You never liked me. I don’t know why. You always discouraged and demeaned me at every opportunity, and because of that I’ve never been open to improving the situation. We never confronted the problem, just put it on the back burner to simmer away for years.
Hunt & Peck Publishing
101 Avenue of Avenues
New York, NY 10001
September 8, 2015
2 Common Place
Crimea River, NJ 08080
Dear Ms. Turner,
Thank you for your submission. Unfortunately, it does not meet our present requirements. We wish you luck with other publishers.
It’s noon, and Amelia and Herb are standing outside their favorite coffee shop on Cherry Street. A few months ago, they would have been inside, peering with excitement across a cloisonné tablecloth through a clear, glass vase at the refracted other—two more urban youth taking a quick break from achieving their wild, hybrid goals. Amelia would return to the office to find her co-worker, Tiffany, standing next to her desk chewing ice from a large tumbler and admiring her motivational posters.
But things have changed.
The longer I stay away from people
The less human I become
Wondering if there’s something
Wrong with me
Because I don’t miss
the frenetic motion of my old life.
Coming back from work that day, I had the obscure idea of playing with a thousand-sided dice.
“O-Oh, sorry, I’m busy over the weekends, kids are a handful. Maybe another time?”
“No, It’s fine. Another time then. Take care.”
A prolonged beep bounced around in my ear. After the call ended, I realized how small my contact list was. Falling back into the white sheets, I started at the ceiling. Rain trickled down the windows of the apartment, clicking with each touch. A dull ache ran through my arms and shoulders. Two tickets to a local amusement park sat slotted between my fingers. Using both seemed out of the question. A timid man stood inside the mall, advertising his tickets. It seemed that he wasn’t going to put them to use. Tangling with ticket reselling was never my thing, so the entire situation was more than dreamlike. I bought the tickets, of course, at less than market price. I was too delirious after work.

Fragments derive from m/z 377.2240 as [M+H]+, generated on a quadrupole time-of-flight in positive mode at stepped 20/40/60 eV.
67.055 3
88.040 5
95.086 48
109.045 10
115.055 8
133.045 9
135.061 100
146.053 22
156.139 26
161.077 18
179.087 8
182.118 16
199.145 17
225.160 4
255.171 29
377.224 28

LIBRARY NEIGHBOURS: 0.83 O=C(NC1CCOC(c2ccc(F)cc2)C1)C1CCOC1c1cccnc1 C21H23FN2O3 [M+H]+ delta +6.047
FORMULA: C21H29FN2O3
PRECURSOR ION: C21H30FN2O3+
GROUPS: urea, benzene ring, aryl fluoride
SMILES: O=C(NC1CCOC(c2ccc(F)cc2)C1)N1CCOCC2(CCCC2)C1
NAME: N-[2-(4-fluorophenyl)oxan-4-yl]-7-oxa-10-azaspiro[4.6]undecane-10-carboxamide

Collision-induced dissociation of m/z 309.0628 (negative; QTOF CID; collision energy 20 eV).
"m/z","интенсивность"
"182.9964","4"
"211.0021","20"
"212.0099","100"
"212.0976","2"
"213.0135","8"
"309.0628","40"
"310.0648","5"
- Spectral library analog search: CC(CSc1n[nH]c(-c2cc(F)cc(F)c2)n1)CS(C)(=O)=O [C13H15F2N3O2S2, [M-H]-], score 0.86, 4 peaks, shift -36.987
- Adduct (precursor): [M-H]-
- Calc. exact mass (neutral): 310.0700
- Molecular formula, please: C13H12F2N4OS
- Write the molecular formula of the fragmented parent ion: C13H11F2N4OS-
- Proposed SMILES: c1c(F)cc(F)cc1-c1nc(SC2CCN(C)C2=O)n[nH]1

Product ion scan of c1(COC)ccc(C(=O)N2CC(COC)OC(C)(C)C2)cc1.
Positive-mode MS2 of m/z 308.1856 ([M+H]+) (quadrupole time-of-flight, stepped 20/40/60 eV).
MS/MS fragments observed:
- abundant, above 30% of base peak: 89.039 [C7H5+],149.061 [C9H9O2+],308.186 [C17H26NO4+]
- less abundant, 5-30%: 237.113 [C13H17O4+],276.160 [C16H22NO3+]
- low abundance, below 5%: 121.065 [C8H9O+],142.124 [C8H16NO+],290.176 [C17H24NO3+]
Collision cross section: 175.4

“Have you seen my wife?” says Mr. Blakeney, his hand coming down on the slate tile counter with a thump.
“Ah, hello, sir. We’ve been expecting you,” replies the neatly dressed concierge, his dark red uniform smartly pressed, metallic buttons glinting in the light from the old-fashioned brass desk lamp.
“My wife isn’t here?” says Mr. Blakeney.
Savannah went missing on Thursday, or at least that’s when Ida noticed she was gone. Ida had missed work a couple days in a row due to a violent case of the stomach flu that had her puking in a trash can every few hours. When Ida returned to work on Thursday and planted herself in the swivel chair at her desk, she realized Savannah’s cubicle had been completely cleared out. Her telenet screen and in-desk keyboard had been removed and replaced with an outdated monitor and detached keyboard. A disconnect? They really hired a disconnect? Ida sighed and wondered why in the hell their HR manager would let this slide.
The disconnect, Ida soon discovered, was a man named Parker Kavanaugh. He replaced Savannah at the very beginning of the following week and soon enough she was a fragment of Ida’s imagination. She forgot about her quickly.
I forget where we got it from. I forget where we got any of our drugs from. Adrian would make a call. He would sometimes be hesitant to make a call, like maybe he had burned that bridge a few times before. Eventually it was 4 a.m. and we got a few hits of acid. We sat on a bench at the 23rd Street subway station waiting for it to kick in. If you know anything about drugs, you know that after an hour, or what seems like an hour, you confidently decide that this shit is weak or fake because it hasn’t hit you yet. So you take more and then, immediately, the first drugs take over and you have a much longer night than you planned.
Starting an acid trip at 4 a.m. is not smart. And taking a second dose at 4 a.m. is what you do when you are with Adrian.
I’m emaciated, wearing blue corduroy’s—sitting on the splintered wooden floor.
I look at the man, Kevin, who injects himself—the needle permanent as it pierces the skin. When I watch him, all I think of is when it’s going to be my turn. He’s used heroin intermittently for fourteen years and fights to find a vein.